The camera frame rate is the speed at which frames can be acquired by the camera. High camera speed is necessary for capturing changes in dynamic imaging subjects, and for allowing high data throughput. Though, this high throughput does come with the potential downside of large amounts of data being produced by the camera. This can determine the type of interface used between the camera and the computer, and how much data storage and processing is required. In some cases, frame rate may be limited by the data rate of the interface used.
In most CMOS cameras, the frame rate is determined by the number of pixel rows active in the acquisition, which can be reduced by using a region of interest (ROI). Typically, the height of the ROI used and the maximum frame rate are inversely proportional - halving the number of pixel rows used doubles the frame rate of the camera - though this may not always be the case.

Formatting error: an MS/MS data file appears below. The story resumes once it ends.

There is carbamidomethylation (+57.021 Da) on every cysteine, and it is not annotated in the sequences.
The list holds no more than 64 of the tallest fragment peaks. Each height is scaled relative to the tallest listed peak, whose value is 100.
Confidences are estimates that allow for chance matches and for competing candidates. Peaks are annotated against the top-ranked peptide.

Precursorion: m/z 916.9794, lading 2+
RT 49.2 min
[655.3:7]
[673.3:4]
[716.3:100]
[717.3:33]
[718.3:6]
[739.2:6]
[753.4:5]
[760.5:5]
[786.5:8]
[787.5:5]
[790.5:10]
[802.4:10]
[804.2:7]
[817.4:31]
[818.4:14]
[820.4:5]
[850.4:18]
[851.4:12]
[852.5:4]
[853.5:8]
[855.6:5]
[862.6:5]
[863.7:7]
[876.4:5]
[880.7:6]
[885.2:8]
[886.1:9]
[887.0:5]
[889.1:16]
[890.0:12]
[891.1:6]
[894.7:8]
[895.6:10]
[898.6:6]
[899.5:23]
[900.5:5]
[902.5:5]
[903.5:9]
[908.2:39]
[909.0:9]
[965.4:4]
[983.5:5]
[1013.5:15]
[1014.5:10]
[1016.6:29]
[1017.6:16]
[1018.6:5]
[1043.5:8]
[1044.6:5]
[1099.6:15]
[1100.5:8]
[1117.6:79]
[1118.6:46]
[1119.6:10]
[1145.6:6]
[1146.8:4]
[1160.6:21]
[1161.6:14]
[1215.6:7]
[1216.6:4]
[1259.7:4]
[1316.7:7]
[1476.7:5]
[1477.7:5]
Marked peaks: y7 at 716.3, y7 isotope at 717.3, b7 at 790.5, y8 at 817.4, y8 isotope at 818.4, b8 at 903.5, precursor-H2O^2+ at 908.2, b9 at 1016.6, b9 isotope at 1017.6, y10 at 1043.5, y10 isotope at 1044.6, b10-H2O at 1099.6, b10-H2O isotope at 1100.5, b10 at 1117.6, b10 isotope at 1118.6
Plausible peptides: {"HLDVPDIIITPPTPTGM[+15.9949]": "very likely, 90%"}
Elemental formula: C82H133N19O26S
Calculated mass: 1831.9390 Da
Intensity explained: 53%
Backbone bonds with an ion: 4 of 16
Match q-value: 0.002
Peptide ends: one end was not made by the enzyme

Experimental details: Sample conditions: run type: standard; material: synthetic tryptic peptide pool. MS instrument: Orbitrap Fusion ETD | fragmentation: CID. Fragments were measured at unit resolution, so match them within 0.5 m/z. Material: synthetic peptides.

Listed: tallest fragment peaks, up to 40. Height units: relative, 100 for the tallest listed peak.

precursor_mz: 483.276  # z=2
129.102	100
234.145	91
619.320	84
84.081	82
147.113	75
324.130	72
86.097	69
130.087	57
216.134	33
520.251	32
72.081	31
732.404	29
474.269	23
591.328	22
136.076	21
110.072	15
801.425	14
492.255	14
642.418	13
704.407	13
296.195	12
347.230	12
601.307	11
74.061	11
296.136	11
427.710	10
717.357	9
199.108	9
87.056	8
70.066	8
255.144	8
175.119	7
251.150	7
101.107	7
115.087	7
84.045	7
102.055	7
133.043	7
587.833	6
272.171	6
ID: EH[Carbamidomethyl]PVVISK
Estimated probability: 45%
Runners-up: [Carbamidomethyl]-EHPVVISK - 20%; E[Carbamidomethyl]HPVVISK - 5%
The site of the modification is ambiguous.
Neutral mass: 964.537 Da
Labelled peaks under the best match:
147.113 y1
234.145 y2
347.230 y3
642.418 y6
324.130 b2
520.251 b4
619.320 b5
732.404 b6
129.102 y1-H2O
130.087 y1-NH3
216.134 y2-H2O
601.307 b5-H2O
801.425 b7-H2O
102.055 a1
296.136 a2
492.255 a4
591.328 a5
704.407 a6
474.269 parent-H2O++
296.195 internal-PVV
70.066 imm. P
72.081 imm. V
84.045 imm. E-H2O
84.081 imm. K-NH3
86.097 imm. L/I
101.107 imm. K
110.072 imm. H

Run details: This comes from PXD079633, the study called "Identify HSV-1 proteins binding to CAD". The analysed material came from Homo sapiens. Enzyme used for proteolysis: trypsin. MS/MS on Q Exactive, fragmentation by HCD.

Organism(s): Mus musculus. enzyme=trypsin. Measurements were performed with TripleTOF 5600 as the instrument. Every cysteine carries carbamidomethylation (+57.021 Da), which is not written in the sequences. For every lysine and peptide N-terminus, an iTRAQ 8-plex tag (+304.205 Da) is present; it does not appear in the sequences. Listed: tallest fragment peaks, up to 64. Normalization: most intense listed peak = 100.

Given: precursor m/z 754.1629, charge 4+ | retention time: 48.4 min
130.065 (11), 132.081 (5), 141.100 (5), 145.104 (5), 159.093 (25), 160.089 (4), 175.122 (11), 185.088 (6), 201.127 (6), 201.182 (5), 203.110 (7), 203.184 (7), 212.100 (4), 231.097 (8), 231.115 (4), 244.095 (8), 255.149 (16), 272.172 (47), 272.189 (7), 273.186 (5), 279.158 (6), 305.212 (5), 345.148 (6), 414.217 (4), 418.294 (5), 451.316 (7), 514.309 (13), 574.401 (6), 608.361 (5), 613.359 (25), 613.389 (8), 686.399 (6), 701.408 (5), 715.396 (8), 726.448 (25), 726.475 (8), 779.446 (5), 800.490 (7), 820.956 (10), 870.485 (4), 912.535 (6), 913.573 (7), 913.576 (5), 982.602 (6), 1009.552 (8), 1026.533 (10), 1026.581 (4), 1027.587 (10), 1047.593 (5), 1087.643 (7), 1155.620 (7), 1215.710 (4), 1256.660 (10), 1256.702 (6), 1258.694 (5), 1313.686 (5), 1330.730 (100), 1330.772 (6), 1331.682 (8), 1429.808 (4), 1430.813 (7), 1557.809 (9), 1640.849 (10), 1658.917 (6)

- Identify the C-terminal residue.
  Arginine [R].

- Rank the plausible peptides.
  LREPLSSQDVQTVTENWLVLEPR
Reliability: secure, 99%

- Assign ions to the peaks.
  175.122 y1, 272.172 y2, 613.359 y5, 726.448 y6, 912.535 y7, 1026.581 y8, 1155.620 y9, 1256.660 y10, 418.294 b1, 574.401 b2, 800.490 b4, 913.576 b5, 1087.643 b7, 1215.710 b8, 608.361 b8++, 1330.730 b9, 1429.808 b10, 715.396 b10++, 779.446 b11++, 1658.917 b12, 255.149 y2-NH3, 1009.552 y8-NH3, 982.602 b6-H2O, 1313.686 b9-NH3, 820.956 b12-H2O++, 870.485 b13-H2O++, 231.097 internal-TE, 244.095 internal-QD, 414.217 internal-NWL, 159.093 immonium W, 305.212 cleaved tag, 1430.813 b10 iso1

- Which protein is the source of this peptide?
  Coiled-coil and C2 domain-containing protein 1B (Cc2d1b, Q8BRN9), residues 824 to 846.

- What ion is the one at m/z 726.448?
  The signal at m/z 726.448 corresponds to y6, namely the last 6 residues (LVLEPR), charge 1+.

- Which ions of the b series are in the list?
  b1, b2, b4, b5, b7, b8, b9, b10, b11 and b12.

Some cameras have multiple ‘readout modes’, which typically allow a trade-off to be made in reducing dynamic range, in exchange for higher frame rates. For example, often scientific cameras may have a 16-bit ‘High Dynamic Range’ mode, with large dynamic range offering access to both low read noise and large full-well capacity. Also available might be a 12-bit ‘Standard’ or ‘Speed’ mode, which offers as much as double the frame rate, in exchange for reduced dynamic range, either through reduced full-well capacity for low-light imaging, or increased read noise for high-light applications where this is not a concern.